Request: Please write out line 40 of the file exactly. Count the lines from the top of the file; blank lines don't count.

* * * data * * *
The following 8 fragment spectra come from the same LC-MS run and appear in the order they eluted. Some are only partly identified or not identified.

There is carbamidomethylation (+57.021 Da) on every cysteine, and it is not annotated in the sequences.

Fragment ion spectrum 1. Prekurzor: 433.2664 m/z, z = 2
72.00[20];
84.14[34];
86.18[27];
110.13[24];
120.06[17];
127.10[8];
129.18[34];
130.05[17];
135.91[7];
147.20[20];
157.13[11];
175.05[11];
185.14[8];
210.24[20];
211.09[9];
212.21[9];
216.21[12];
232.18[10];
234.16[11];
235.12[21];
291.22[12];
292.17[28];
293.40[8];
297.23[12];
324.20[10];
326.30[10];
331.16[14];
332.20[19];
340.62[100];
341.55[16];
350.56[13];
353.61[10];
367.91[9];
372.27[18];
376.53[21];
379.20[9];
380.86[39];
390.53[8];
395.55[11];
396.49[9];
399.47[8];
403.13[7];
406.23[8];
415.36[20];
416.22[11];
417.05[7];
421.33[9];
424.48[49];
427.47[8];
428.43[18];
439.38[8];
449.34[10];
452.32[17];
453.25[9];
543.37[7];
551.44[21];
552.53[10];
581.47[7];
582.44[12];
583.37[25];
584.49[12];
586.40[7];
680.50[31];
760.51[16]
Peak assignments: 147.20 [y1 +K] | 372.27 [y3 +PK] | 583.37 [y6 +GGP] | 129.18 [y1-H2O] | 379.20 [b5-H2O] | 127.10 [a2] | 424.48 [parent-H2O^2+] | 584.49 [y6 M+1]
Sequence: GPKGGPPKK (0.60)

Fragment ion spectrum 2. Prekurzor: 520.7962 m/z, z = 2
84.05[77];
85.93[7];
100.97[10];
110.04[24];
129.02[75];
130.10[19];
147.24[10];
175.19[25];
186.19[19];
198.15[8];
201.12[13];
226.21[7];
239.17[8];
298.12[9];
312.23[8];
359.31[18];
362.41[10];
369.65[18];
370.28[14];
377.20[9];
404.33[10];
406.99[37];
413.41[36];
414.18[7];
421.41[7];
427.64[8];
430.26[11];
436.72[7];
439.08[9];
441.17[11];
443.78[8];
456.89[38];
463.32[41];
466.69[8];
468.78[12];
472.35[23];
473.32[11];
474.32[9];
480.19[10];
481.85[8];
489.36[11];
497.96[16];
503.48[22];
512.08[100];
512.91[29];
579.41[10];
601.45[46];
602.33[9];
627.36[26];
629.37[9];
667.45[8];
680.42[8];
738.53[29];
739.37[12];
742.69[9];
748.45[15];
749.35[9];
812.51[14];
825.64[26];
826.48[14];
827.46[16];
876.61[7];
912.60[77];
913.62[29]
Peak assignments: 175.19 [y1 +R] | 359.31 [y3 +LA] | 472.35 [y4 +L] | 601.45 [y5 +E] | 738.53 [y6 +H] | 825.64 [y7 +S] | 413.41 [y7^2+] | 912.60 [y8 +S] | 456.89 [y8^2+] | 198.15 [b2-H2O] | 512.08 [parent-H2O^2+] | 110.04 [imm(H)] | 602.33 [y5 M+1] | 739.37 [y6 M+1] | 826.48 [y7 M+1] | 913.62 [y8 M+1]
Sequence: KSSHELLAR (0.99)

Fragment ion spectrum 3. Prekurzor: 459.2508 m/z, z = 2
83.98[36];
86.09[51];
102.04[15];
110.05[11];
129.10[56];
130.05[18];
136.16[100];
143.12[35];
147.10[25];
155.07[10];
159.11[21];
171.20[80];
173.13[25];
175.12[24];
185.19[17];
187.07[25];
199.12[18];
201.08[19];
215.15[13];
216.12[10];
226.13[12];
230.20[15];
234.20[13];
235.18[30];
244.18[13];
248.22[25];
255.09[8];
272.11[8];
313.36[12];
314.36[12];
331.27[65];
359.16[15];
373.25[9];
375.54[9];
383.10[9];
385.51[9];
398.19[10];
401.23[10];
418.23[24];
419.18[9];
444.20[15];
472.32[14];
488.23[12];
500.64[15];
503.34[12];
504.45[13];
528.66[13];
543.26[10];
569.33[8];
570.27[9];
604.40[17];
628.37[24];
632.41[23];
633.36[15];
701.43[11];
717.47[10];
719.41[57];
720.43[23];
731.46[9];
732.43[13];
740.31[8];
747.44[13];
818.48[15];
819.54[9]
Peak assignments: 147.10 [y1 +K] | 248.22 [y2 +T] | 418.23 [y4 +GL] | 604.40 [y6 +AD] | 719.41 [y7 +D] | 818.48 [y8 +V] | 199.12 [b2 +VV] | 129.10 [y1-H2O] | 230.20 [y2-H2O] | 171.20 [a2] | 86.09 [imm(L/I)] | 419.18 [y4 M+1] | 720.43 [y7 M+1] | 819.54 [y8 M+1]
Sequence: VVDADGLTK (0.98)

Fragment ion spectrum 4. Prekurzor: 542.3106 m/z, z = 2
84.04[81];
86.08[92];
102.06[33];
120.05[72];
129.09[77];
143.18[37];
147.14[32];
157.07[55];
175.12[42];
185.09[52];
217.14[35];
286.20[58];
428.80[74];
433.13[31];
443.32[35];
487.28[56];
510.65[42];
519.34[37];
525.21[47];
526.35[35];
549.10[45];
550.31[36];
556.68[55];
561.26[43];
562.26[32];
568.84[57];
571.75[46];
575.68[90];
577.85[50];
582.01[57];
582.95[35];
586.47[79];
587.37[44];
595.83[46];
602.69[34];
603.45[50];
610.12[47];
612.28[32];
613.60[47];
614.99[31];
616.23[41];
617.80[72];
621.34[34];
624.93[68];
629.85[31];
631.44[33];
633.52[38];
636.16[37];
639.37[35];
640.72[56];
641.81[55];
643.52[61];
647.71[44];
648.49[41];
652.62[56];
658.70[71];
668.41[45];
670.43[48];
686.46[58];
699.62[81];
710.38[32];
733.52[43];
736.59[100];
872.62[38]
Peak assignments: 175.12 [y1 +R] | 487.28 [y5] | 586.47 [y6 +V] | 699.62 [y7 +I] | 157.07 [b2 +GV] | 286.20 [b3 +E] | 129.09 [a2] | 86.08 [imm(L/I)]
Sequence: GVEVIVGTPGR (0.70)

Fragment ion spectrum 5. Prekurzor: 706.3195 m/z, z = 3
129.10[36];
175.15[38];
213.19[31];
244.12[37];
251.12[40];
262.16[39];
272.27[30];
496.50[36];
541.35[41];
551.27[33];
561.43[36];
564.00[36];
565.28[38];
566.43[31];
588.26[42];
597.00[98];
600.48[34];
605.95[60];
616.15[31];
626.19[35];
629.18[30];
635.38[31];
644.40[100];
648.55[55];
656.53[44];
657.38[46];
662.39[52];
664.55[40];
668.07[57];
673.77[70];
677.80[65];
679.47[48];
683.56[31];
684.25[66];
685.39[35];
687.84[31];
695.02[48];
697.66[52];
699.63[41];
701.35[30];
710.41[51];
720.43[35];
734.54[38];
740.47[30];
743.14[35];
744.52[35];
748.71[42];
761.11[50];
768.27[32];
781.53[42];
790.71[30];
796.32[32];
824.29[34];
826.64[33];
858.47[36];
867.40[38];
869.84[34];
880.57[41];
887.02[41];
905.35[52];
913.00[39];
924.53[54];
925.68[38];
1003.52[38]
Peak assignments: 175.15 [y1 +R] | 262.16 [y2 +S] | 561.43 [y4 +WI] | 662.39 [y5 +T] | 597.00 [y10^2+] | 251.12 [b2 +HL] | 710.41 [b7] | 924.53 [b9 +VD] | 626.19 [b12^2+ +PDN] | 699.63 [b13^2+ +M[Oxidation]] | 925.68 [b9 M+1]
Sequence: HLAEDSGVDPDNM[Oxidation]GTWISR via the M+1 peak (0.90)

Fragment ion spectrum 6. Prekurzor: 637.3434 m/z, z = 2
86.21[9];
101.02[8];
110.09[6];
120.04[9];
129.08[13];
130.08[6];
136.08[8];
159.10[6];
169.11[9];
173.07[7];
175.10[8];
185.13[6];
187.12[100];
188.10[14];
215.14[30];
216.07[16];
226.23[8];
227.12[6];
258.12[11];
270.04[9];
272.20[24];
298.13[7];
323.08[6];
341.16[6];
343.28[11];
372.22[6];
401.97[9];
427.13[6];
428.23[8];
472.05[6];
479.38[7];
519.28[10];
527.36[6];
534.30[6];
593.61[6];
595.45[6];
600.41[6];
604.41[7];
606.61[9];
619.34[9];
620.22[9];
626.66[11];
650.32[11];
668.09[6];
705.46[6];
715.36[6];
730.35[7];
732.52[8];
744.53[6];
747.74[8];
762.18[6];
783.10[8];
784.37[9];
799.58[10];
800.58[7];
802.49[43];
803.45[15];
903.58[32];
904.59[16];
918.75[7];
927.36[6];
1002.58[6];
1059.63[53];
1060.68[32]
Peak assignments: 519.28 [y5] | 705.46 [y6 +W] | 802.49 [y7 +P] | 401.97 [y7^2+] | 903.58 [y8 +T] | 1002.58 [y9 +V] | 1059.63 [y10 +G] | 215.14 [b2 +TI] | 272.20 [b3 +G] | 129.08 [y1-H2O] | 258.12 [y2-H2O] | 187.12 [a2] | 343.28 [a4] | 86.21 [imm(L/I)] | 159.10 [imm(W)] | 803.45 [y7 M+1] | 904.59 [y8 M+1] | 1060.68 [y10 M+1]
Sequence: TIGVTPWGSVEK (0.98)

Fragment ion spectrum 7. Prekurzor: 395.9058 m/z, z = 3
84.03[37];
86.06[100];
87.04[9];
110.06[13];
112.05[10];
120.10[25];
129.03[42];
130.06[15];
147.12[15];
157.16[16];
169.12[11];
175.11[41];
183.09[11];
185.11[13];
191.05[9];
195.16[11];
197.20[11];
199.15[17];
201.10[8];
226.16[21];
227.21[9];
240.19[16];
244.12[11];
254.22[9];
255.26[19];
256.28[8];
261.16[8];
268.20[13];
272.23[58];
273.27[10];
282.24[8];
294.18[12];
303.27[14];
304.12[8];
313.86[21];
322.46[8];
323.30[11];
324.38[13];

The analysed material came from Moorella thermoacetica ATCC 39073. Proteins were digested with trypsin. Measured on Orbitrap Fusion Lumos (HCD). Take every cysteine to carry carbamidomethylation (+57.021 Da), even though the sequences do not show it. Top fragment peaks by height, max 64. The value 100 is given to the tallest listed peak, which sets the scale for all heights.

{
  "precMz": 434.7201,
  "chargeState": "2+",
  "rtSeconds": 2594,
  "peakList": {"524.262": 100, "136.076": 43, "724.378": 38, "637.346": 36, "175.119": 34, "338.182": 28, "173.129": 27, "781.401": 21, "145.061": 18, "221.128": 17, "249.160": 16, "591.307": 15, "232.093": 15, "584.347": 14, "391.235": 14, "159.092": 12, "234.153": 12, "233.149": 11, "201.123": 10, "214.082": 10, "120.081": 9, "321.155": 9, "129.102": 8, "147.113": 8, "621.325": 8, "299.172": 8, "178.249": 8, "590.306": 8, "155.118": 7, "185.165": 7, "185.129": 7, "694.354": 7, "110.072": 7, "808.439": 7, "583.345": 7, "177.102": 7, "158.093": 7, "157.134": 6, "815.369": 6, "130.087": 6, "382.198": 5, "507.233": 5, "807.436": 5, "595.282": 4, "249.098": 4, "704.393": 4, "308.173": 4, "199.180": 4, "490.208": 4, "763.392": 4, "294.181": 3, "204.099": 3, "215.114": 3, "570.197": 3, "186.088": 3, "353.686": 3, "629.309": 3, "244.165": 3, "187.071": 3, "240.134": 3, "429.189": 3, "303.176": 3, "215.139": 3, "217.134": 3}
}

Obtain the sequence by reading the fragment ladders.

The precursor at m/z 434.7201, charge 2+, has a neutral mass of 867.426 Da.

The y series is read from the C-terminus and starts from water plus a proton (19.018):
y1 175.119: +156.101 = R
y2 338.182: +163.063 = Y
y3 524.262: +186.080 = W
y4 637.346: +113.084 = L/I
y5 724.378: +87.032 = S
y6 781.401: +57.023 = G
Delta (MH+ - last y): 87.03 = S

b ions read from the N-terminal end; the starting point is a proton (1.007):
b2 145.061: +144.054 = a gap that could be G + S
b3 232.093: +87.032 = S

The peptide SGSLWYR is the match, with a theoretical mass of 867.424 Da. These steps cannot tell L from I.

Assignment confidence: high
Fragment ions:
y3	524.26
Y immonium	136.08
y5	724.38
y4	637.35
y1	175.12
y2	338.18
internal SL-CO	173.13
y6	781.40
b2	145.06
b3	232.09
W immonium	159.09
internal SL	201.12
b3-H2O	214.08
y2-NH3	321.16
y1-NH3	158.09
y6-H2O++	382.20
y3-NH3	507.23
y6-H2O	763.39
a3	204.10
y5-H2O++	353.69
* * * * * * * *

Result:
380.86[39];